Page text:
Tibetan Monks’ Sand Mandala at City Hall
Prior to Saturday's concert, monks will build mandala this week at City Hall.
And now for something completely different.
Early Music Now will host monks from the Tibetan Drepung Loseling Monastery this Saturday at the Tripoli Shrine Center. The monks will offer dance and chants from 500 to 600 years ago, but much of the music, instruments and other traditions go back 2,500 years. The week begins with the ritual construction of a sand mandala.
Tibetan Buddhism represents one important branch of the Buddhist faith. In 1950, China annexed Tibet. In 1958, many clergy, including the Drepung Loseling Monastery, established exile locations in India. The Drepung Loseling Monastery was one of the largest, peaking at 10,000 monk students. The Dalai Lama, holy leader of Tibetan Buddhism, also established his headquarters in India. The diaspora that resulted increased the spread of Buddhist practice around the world, including in the United States.
The India -based monastery has affiliated with Emory University to create a North American center, The Emory-Tibet Partnership (ETP). The programs “explore the convergence of science and inner values in an effort to address humanity’s greatest problems on more than a material level.”
Since 1988, the Drepung Loseling monastery has offered the Mystical Arts of Tibet program around North America. Complex motivations guide this outreach. Endorsed by the Dalai Lama as a means of promoting world peace and healing through sacred performing art, the programs mix art, dance, music, faith, a bit of global politics and positive vibrations into a complete package.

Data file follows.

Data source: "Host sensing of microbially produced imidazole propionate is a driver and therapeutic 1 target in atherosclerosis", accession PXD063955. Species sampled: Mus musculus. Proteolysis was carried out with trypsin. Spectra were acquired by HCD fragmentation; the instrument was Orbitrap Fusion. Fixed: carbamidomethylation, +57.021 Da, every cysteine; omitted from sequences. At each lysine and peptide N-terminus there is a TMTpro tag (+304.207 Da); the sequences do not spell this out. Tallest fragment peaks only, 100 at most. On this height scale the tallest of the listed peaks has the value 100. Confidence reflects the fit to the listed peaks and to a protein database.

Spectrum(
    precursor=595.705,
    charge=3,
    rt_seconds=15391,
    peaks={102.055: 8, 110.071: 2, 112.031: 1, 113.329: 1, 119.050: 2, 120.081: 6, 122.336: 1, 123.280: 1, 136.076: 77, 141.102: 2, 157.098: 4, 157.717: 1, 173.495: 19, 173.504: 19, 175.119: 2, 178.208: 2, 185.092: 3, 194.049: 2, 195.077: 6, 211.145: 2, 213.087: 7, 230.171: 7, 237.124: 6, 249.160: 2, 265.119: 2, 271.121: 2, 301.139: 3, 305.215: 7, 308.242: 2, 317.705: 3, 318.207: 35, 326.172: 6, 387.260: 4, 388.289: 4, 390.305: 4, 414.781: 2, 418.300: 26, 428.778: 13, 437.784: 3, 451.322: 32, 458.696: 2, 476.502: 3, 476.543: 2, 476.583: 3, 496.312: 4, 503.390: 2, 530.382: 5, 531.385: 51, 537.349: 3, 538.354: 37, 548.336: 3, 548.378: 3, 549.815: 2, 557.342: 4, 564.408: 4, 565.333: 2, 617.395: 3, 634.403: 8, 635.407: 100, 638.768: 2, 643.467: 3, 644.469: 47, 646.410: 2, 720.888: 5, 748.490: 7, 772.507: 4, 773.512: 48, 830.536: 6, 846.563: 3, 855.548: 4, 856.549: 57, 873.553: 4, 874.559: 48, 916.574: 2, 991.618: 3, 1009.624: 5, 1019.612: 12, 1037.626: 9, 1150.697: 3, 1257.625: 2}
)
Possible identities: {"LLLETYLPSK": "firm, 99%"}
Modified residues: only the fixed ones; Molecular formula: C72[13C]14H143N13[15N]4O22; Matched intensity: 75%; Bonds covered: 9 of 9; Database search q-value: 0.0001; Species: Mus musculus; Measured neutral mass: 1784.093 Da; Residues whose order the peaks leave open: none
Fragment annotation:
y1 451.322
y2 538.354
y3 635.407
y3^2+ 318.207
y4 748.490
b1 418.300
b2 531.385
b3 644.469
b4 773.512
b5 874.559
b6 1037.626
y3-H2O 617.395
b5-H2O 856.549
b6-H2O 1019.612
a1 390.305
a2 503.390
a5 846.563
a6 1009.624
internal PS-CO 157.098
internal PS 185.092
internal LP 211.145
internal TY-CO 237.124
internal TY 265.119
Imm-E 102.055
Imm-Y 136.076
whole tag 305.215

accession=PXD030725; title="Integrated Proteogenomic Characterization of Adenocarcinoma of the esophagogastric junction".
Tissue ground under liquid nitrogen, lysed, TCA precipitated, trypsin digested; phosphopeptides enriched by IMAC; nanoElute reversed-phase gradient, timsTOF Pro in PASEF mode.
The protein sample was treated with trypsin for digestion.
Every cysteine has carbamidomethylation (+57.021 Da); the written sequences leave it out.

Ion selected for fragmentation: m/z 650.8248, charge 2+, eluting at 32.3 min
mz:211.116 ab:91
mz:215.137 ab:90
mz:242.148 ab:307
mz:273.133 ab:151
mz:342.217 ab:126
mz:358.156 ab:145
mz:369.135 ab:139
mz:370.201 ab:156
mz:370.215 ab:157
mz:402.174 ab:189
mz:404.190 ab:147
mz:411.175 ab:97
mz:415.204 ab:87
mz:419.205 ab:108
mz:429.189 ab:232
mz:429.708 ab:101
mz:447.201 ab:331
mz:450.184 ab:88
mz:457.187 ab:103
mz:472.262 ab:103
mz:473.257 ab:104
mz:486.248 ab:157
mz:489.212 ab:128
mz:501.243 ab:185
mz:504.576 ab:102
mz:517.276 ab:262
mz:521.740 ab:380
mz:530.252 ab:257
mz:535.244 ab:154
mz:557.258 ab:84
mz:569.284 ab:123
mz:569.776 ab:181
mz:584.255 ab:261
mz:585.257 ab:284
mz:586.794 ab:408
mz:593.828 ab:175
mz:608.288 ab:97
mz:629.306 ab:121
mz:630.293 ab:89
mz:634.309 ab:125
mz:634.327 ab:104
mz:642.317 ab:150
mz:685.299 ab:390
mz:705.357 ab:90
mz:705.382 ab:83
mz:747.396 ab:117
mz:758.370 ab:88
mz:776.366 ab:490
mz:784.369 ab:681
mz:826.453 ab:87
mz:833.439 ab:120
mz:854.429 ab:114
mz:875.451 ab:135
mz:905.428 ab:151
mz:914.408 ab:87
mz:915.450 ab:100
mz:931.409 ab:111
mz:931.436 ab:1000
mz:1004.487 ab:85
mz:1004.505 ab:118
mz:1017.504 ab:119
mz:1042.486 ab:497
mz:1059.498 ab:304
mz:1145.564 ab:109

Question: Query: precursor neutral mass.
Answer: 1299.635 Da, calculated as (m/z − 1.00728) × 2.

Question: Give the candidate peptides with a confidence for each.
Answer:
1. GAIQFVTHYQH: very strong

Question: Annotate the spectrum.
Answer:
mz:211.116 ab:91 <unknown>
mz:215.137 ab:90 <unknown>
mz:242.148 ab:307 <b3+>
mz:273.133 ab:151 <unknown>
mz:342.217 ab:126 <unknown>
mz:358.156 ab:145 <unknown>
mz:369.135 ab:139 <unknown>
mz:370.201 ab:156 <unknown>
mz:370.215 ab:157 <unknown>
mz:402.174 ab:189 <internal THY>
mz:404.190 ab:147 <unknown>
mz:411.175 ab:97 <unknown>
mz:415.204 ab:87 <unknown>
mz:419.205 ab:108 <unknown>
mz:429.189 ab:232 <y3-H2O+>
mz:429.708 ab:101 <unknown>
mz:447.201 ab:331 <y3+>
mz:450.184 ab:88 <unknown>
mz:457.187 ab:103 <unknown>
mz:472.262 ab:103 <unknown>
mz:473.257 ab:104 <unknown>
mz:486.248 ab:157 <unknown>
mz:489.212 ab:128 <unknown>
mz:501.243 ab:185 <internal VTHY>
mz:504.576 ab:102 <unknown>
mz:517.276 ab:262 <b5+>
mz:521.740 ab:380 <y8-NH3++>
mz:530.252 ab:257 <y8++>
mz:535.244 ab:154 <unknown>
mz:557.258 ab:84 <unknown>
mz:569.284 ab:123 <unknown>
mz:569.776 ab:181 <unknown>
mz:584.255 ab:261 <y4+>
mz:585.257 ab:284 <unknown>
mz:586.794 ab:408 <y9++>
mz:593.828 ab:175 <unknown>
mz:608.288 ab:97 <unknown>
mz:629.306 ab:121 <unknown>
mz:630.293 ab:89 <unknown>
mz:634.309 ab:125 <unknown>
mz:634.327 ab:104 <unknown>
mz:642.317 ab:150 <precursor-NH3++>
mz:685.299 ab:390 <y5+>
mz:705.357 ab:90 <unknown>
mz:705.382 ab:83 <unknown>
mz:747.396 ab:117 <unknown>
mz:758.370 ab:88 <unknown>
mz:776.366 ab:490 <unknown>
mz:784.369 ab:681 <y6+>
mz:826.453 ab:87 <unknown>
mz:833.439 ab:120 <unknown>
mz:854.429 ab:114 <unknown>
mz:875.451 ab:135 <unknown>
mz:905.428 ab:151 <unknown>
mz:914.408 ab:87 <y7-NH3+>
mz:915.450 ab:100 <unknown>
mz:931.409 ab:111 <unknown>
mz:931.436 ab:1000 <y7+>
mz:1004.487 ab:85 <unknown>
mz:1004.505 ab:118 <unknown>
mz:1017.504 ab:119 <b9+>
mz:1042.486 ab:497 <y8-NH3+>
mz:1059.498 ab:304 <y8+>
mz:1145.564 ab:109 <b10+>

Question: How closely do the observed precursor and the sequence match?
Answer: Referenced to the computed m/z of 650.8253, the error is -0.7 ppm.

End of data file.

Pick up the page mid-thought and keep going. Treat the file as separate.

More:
During the week, the monks will create a sand mandala in the rotunda of Milwaukee City Hall. The work begins with a ceremony on Tuesday, April 9 at 10:00 a.m. From then until Friday, the monks will work on creating the mandala. From 10:00 a.m. to 5:00 p.m. each day, the public can view the ceremonial construction (and ultimately deconstruction) of this intricate work of art.
Religious symbolism, cultural politics and art come together in the sand mandala A design will be chosen from one of many traditional designs. Each mandala design reflects a message. The construction and dismantling of this work is a potent symbol of the impermanence of things.
Yesse Phelgey, Administrative Director for the Mystical Arts of Tibet observes that “The building of the mandala is not just art. Through the ritual and the monks’ meditation, we receive the value of the blessings from Buddha’s teaching. … The work will be destroyed in a minute. Non-attachment is a very powerful lesson.” In an event at 5:00 p.m. on Friday, April 12, the sand will be ceremoniously swept away. Some will be shared with onlookers, the rest will be returned to the Milwaukee River. The river carries the blessings to the ocean — and then to every shore.
Spectacle aside, the creation of the mandala will be a unique event requiring precision and patience of the artists. See short and long excerpts that demonstrate the work better than a few words might.
To learn more about sand mandalas, see the group’s website.
The Early Music Now performance on Saturday starts with a reception at 3:30 p.m., then a concert at 5:00 p.m. The program will be offered at the Tripoli Shrine Center at 3000 W. Wisconsin Ave. Parking is available in the lot to the east of the building.
Watch for a second story later this week describing the Saturday concert in more detail.